It’s been a while since we’ve posted a Preoccupation. We’ve got some newer reviews up on the site. But we’re back to taking a look at what our EIC Adam has been watching lately. Also, a bit of a format change…
There’s actually some really interesting stuff that’s been released recently. Spaceship Earth is a great doc from Neon that we reviewed. Marie has been watching some great virtual theater content you can find here. Of course, I did the SXSW coverage, which you can look at right here!
There wasn’t a need for Preoccupation. We’ve had a lot of interesting stuff. I should note that the SXSW experience of doing it virtually was amazing. Watching those five films I reviewed was a true delight. I’m hoping to do some more virtual film festivals in the coming months. This isn’t the preferred model but at this point… we really can’t fuck around with this social distancing for a good long while.
Enough about that. On to the good stuff:
In walks the BIGGEST Mexican I have ever seen…
Desperado (Available on iTunes/Amazon/Vudu)
It’s a sport now to trash talk Robert Rodriguez and his filmography. I for one do not. Will not. The guy’s films are too much a part of my formative years. Seeing a Mexican American filmmaker make genre films with Mexican Americans for Mexican Americans… being part Mexican myself. It was a bold thing. Desperado is a remix of his original low-fi wunderkind El Mariachi. Think sequel/remake in the way that The Evil Dead and Evil Dead 2: Dead by Dawn is. Rodriguez plays with iconography and the building of an action scene, unlike anyone who’s only made one film before this. Yes, he loves John Woo but damn if you’re going to figure things out in the mid-1990s there was no better action director to follow suit. The film gives Antonio Banderas the Super Star phase of his career showing everyone that wasn’t watching his Spanish Language films for the decade before this film he was all Charm and Star Power. Watch it again. You’ll be charmed and amazed by what Rodriguez can do with just $7 million. Plus, there’s this little known actress named Selma Hayek in her film debut. The actor’s opening moment rivals Rita Hayworth’s opening moment in Gilda. Yeah, it does. Deal with it. Bonus point for a kick-ass Soundtrack (hey Spotify, get this on your app!).
I am the laaaaahhhhhhhhh
Judge Dredd (Available on HBO Now/Go soon to MAXIMUS or whatever)
This one is all about conflicted feelings. I love the visuals, the VFX, the practical FX work. The moment Stallone takes off the helmet it becomes a Stallone movie and not a Judge Dredd movie. If you can let that fact go… it’s a fun violent sometimes cheeky 100-minute ride. My favorite part was the realization that Ewan Bremner shows up in a 2-minute supporting role, something I’d never noticed before. There’s something about seeing Max Von Sydow show up in genre films of any level that makes me smile. Here he’s used effectively as Stallone’s mentor and the Head Judge. To be honest, its trash, and I waaaaaaay prefer DREDD the 2013 film much much more, but this one is fun. Of note, there is supposedly a “better” director’s cut of the film that Danny Cannon made before it was taken away from him by, you guessed it, Stallone. Bonus points for a killer Jerry Goldsmith score.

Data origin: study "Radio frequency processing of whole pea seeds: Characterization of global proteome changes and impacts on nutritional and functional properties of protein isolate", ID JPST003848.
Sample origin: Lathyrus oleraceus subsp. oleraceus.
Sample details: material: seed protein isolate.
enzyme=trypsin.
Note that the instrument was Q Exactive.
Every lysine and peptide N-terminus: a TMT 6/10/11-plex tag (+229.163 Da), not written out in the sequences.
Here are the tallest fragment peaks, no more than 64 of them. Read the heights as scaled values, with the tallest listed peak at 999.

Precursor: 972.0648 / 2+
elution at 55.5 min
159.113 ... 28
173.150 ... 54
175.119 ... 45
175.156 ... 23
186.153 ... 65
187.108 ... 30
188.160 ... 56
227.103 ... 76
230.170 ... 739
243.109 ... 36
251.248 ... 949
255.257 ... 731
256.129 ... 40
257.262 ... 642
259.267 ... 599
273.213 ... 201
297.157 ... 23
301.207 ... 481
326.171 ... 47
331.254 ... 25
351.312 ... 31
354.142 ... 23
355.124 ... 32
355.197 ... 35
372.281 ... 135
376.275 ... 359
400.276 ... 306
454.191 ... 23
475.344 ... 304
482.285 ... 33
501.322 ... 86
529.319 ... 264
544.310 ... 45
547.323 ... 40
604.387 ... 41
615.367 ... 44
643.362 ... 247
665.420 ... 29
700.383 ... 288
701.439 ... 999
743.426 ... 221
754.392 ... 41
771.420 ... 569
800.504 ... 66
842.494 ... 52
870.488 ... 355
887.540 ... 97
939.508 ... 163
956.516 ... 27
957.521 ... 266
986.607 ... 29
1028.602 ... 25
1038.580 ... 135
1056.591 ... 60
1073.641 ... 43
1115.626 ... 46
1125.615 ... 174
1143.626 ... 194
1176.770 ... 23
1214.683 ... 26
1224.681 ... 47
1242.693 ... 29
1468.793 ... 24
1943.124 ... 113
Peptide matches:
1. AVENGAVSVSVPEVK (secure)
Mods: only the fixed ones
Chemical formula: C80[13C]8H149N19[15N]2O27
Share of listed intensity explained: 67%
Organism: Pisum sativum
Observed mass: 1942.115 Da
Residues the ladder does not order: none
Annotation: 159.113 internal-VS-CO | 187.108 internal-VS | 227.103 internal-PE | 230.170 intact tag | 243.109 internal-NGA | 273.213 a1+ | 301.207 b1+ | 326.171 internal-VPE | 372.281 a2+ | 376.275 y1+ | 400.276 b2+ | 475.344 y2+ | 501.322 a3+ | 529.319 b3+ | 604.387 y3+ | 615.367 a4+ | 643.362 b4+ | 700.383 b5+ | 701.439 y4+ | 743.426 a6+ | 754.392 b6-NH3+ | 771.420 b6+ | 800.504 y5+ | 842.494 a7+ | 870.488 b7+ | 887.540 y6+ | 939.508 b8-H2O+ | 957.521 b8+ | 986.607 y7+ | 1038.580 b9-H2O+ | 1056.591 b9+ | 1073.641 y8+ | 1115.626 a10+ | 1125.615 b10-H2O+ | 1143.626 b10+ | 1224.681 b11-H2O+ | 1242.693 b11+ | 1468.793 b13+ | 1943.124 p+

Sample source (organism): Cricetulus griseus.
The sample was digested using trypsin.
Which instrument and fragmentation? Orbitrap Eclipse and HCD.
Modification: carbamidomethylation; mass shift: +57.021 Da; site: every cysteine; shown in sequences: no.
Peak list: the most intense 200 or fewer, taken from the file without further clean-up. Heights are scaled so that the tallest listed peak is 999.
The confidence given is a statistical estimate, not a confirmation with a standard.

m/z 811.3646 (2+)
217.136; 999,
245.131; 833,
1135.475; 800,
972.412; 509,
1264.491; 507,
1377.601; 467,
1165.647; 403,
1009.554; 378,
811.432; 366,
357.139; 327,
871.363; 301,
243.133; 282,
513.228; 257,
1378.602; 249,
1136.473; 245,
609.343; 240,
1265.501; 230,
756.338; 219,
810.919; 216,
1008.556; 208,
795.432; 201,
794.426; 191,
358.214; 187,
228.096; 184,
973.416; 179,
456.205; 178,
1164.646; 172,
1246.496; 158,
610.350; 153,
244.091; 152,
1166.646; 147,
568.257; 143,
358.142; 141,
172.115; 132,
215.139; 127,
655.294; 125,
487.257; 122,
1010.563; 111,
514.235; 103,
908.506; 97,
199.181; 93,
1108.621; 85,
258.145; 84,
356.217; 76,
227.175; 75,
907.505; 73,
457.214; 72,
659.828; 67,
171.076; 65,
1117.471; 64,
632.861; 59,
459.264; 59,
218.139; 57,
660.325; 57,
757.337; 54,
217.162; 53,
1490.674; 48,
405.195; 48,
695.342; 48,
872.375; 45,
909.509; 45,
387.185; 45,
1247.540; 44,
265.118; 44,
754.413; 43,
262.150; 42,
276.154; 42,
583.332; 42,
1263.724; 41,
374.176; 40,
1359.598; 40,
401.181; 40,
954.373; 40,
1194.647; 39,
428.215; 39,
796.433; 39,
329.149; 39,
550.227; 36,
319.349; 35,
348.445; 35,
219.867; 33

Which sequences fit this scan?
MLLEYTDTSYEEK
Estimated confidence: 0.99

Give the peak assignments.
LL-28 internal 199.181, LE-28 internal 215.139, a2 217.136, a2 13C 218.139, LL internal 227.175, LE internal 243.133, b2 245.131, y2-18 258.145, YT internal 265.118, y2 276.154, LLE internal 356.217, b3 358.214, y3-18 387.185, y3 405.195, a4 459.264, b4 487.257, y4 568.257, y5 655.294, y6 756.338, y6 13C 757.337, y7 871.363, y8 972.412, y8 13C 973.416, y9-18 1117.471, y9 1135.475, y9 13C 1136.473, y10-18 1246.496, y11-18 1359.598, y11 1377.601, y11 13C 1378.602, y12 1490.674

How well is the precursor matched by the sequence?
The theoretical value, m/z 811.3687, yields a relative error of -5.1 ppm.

Speaking of violent nonsense…
Commando (Available on HBO Now/Go soon to MAXIMUS or whatever)
Mark A Lester was in on the joke (watching Class of 1984, you have to think he did). Steven A de Susza had to be in on the joke too (the rewrite to 48HRS he did too). Joel Silver and the mountains of cocaine… not so much (as they say, cocaine is a hell of a drug). Betwixt these three crazy bastards, they created a Frankenstein monster child that works despite its UN-PC, Racially insensitive, stupid, stupid, STUPID SELF. It helps that you have guys like David Patrick Kelly, Bill Duke, and Vernon Wells who absolutely 1000% know the film they’re in. It also helps that guys like Dan Hedya do NOT know because his accent and brown face may be one of the most insulting uses of racial stereotyping since Al Pacino in Scarface. It’s that bad. Commando is the sensitive story of an Ex-Special Forces dude (Ah-nuld) who spends his free time walking giant ass logs around and making homophobic jokes about Boy-George to his tween daughter (Alyssa Milano). Who when his daughter is kidnapped and he’s put on a plane for whatever reasons all hell breaks loose. It all ends in a Cuban-style Country-isle where the private military of Hedya’s General/Presidente shoot worse than Stormtroopers from Return of the Jedi are mowed down by the thousands until Vernon Wells and Ah-nuld face off in a sweaty backlot set from a White Snake video. It. Is. Glorious. Actual body count: 2,302. Bonus points for the killer James Horner score that’s just as much its own thing as it is him copying his 48HRS score.
When an Actor is better than the sum of the film’s parts… and no one notices. Also, a word on how we’ve begun to view/critique films.
Pan (2016) (Available on HBO Now/Go soon to MAXIMUS or whatever)
You know we’ve gotten to this point in our media consumption where everything either has to be a home run or nothing.
I ask why?